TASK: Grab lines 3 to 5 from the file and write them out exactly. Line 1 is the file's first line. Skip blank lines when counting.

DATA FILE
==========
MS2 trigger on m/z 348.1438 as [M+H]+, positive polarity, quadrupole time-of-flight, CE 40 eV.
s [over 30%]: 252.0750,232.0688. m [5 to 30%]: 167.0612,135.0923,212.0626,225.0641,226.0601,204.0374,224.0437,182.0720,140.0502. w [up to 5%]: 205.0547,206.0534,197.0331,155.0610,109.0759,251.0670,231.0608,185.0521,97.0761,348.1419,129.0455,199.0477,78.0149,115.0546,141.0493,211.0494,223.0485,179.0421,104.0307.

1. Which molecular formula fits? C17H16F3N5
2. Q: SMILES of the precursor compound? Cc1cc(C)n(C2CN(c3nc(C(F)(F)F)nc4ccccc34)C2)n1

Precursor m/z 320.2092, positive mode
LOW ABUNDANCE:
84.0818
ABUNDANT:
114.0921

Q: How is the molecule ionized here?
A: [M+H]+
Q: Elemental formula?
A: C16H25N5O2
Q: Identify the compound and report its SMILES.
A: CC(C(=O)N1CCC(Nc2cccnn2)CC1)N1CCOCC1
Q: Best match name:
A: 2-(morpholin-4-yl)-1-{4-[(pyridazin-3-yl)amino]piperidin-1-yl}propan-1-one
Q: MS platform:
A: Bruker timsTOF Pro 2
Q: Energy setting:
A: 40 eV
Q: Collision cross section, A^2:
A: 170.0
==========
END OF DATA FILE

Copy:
1. Which molecular formula fits? C17H16F3N5
2. Q: SMILES of the precursor compound? Cc1cc(C)n(C2CN(c3nc(C(F)(F)F)nc4ccccc34)C2)n1

Precursor m/z 320.2092, positive mode